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Social justice leadership within the context of secondary schools’ leadership in Grenada : a critical textual analysis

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Title: Social justice leadership within the context of secondary schools’ leadership in Grenada : a critical textual analysis
Author: Felix, Alana Arlene
Issue Date: 2012-04
Publicly Available in cIRcle 2012-04-26
Series/Report no. University of British Columbia, Graduate paper, 2012 Spring Term 1, EDST 590
Abstract: Given current global trends such as the widening gap between rich and poor individuals, increased diversity among the populace and patterns of underperformance among certain groups and, in Grenada, the high drop-out rate among students who transition to high school, the government’s intent to provide universal access to secondary schooling, and the serious lack of research on social justice leadership, an explicit focus on social justice is necessary. Since discourse provides the boundaries within which educational leaders may act, this paper analyses the Strategic Plan for Educational Enhancement & Development (SPEED II) to examine the policy framework which influences the perceptions and practice of secondary school leaders in Grenada with a view to providing them with suggestions for how they can promote social justice within their institutions and in the wider society. The paper draws on critical discourse analysis and critical social justice to explore how good leaders/teachers and quality education is conceptualised and how the treatment of social justice in SPEED II compare/contrast with current literature. It concludes that although the expressions “social justice” and “social justice leadership” are not used in the document, others such as equity, diversity, relevance, respect and tolerance are used, pointing to some degree of recognition to these issues. The dominant discourse however, is one of neoliberalism, and education for global citizenship and economic development. Educational leaders in Grenada ought to provide a more supportive policy environment, which situates social justice as central to the process and outcome of education.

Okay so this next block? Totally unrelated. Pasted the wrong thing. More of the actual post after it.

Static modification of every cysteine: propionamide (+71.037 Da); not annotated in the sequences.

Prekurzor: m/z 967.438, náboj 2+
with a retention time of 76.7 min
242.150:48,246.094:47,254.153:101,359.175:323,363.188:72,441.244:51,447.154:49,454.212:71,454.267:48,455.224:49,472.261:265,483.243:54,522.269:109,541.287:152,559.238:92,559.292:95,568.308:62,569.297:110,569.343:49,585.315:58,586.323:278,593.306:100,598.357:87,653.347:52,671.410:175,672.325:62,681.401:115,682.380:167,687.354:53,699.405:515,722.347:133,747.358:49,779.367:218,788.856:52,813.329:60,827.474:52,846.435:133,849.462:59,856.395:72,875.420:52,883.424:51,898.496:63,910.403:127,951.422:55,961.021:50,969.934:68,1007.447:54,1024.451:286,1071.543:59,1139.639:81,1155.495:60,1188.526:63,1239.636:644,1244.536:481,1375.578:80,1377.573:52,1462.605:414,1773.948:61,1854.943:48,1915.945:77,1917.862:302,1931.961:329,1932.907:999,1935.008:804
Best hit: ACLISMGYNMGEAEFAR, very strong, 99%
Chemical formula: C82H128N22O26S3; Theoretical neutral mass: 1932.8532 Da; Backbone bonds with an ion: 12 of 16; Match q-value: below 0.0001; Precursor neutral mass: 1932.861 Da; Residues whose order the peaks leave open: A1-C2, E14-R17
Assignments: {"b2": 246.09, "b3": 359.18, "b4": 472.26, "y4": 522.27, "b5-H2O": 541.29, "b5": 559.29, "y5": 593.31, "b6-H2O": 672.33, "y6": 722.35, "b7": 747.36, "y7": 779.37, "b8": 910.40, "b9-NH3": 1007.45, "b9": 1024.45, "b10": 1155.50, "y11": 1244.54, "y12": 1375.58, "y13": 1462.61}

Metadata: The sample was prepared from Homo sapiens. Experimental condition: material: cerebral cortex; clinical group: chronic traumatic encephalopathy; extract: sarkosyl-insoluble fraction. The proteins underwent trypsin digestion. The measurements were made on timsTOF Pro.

Affiliation: Education, Faculty ofEducational Studies, Department of (EDST)
URI: http://hdl.handle.net/2429/42243
Peer Review Status: Unreviewed
Scholarly Level: Graduate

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